Results from magnetic resonance imaging (MRI) prior to surgery may identify multiple areas of cancer within a breast more accurately than standard mammography in women with early breast cancer. These results may ultimately play a significant role in making appropriate treatment choices for patients with this disease.

Breast cancer is diagnosed in over 200,000 women annually in the US alone. Early breast cancer refers to cancer that has not spread outside the breast or axillary (under the arm) lymph nodes. Following standard treatment for early breast cancer (which may include surgery, radiation therapy, hormone therapy, targeted therapy, and/or chemotherapy), cure rates remain high.

Unfortunately, a significant portion of women with early breast cancer experience a cancer relapse and may ultimately succumb to the disease. Researchers are evaluating specific disease and patient characteristics that may place a woman with early breast cancer at a higher risk of a recurrence; these patients may benefit from more aggressive or alternative therapeutic options.

Patients with early breast cancer often undergo a mammogram prior to treatment. If the mammogram indicates that the cancer is small and exists in only one spot in the breast and other scans do not find cancer elsewhere in the body, a patient may undergo a surgical procedure referred to as conservation therapy. Conservation therapy, also called a lumpectomy, involves the removal of the cancer and a margin of healthy tissue, but allows a woman to keep her breast. Women with larger cancers or multiple cancers within the breast often undergo a mastectomy (complete removal of their breast).

Recent research has indicated that MRI may identify cancer more accurately than mammography in some cases. This information prompted physicians to conduct a small study to evaluate MRI prior to surgery in women with early breast cancer.

This study included 51 patients with early breast cancer. Participants received a mammogram and an MRI so that results of the two screening methods could be compared. Overall, nearly 10% of patients had additional cancer within the breast identified on MRI that was not detected through mammography. The researchers state that the women with additional areas of cancer within their breast as identified through MRI may derive benefit from a mastectomy versus a lumpectomy.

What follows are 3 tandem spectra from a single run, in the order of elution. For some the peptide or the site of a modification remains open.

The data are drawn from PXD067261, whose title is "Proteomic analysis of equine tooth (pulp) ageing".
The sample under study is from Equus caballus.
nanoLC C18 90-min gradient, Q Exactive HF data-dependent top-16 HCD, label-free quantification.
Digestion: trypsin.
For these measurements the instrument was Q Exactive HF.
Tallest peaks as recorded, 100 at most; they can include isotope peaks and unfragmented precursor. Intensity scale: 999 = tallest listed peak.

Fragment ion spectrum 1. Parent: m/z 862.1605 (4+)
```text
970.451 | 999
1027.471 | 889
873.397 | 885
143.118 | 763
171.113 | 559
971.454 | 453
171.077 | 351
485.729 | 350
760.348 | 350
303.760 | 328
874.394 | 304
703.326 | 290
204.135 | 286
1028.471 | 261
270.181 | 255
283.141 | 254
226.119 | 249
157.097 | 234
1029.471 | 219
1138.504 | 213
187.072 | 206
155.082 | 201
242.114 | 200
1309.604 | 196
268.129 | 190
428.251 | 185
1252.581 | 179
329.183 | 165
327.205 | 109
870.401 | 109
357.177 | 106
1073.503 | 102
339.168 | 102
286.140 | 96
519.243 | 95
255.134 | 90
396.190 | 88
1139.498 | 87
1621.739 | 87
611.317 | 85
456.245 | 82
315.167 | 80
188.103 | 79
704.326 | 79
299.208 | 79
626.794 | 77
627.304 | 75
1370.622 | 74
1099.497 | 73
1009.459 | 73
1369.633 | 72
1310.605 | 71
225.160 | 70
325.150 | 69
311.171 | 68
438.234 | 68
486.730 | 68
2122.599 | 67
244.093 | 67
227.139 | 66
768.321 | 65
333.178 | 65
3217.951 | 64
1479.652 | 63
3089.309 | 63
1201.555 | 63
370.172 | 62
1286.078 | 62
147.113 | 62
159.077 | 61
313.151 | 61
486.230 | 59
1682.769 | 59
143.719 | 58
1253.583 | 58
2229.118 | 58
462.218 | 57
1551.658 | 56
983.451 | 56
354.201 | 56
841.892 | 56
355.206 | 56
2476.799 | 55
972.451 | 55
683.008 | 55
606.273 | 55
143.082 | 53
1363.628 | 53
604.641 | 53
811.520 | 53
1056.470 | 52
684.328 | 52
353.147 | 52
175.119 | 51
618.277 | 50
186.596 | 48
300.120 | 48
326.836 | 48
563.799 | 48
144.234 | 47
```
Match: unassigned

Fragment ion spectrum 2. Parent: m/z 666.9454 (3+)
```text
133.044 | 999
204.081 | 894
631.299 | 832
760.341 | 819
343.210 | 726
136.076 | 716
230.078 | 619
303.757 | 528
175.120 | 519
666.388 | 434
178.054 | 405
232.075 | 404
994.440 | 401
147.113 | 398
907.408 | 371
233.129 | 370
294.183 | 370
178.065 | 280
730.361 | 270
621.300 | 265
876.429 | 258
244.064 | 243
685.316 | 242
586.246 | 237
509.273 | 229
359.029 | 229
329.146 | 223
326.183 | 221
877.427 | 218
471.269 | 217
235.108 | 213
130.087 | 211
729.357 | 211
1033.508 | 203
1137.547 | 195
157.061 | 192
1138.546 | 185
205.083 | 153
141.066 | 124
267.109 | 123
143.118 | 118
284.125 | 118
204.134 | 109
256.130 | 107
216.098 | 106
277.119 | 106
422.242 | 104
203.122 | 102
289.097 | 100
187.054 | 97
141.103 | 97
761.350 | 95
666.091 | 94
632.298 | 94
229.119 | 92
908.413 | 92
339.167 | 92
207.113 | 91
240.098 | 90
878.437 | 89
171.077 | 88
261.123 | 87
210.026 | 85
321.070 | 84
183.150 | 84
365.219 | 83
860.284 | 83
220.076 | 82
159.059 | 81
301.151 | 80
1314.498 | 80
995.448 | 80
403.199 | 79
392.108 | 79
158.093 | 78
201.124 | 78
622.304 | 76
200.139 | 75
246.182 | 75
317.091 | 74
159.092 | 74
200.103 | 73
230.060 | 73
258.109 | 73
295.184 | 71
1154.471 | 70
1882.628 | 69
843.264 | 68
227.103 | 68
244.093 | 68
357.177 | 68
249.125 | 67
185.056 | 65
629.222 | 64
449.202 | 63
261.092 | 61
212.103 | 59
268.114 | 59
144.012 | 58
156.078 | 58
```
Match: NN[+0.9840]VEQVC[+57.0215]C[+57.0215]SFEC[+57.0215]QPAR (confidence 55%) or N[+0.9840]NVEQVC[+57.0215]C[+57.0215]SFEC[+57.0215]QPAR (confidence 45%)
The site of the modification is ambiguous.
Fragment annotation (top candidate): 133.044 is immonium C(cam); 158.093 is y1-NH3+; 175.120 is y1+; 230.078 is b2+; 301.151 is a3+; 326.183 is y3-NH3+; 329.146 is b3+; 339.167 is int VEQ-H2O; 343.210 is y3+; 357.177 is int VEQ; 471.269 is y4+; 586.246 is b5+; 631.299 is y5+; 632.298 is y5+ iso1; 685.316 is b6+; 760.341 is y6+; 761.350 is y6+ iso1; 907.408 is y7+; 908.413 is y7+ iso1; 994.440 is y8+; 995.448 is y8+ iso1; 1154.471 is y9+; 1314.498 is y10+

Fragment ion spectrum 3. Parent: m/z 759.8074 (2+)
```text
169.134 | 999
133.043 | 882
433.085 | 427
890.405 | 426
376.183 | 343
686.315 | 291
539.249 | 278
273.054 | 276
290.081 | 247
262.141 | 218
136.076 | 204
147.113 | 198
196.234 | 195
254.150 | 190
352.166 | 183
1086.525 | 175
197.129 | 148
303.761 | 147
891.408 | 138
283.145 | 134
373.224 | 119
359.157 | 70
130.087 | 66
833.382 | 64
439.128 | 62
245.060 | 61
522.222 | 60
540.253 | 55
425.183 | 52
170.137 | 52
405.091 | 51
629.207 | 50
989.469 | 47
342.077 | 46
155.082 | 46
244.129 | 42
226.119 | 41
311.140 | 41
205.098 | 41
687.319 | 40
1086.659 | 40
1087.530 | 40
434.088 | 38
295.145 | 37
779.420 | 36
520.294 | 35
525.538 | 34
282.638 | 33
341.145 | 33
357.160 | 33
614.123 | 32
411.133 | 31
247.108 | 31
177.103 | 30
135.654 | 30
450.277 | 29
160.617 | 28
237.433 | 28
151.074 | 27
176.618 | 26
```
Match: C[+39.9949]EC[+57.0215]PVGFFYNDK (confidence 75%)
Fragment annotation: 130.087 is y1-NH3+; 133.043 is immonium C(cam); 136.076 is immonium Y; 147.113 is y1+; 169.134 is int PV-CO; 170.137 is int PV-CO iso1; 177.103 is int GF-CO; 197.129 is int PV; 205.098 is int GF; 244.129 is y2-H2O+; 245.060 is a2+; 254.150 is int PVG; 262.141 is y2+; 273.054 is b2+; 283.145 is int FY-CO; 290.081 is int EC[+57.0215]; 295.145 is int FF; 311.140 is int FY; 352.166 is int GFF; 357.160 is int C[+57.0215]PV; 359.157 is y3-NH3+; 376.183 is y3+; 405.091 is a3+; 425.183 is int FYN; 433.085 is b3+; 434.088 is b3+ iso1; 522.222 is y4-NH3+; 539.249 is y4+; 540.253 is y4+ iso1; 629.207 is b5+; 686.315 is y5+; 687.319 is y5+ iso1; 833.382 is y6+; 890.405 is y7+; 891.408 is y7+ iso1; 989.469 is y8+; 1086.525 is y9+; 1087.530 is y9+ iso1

According to another study published in the Journal of Surgical Oncology, preoperative use of magnetic resonance imaging may clarify the extent of breast cancer in some women, and may influence decisions about type of breast surgery.Magnetic resonance imaging (MRI) is an approach to breast imaging that detects a higher proportion of breast tumors than mammography, but also costs a great deal more and produces more false-positive test results.Surgery to remove breast cancer may involve either a mastectomy or a lumpectomy. A mastectomy involves removal of the entire breast, whereas a lumpectomy involves removal of the cancer and a portion of surrounding tissue. Because a lumpectomy alone is associated with a higher rate of cancer recurrence than mastectomy, patients who elect to have a lumpectomy are also treated with radiation therapy. The combination of lumpectomy and radiation therapy is called breast-conserving therapy.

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Accurate information about the extent of cancer is important when making decisions about type of breast surgery. And for women undergoing breast-conserving therapy, accurate information about the extent of cancer increases the likelihood that all of the cancer will be removed in a single operation.To describe their experiences with preoperative MRI, researchers at the University of, San Diego, reviewed the records of 115 women. All the women had undergone MRI before breast surgery. The reasons for use of MRI varied, but included an indeterminate mammogram, participation in a study that required MRI, and evaluation of remaining cancer after an initial breast surgery.

  • In 11 of the 115 women, MRI identified tumors that had not been detected through other means, and changed the course of treatment.
  • In 10 patients with low-grade tumors, MRI overestimated the extent of cancer. MRI more accurately estimated the extent of cancer in patients with high-grade tumors.

In this study, preoperative use of MRI identified additional areas of cancer in some women, and influenced decisions about what type of surgery to perform.The researchers note that “Breast MRI should be considered in any patient in whom mammography may be underestimating the extent of disease. MRI detects more areas of cancer within a breast than mammography. These results may lead to different treatment choices for patients with early breast cancer and ultimately may improve outcomes for some. Patients with early breast cancer may wish to speak with their physician regarding their individual risks and benefits of MRI screening prior to surgery.

References:

Horst K, et al. MRI Helps Doctors Select Best Treatment for Early Breast Cancers. Presented October 17, 2005. Proceedings from the 47th annual meeting of the American Society for Therapeutic Radiation Oncology (ASTRO). October, 2005. Denver, Colorado.

Blair S, McElroy M, Middleton MS et al. The Efficacy of Breast MRI in Predicting Breast Conservation Therapy. Journal of Surgical Oncology. 2006;94:220-225.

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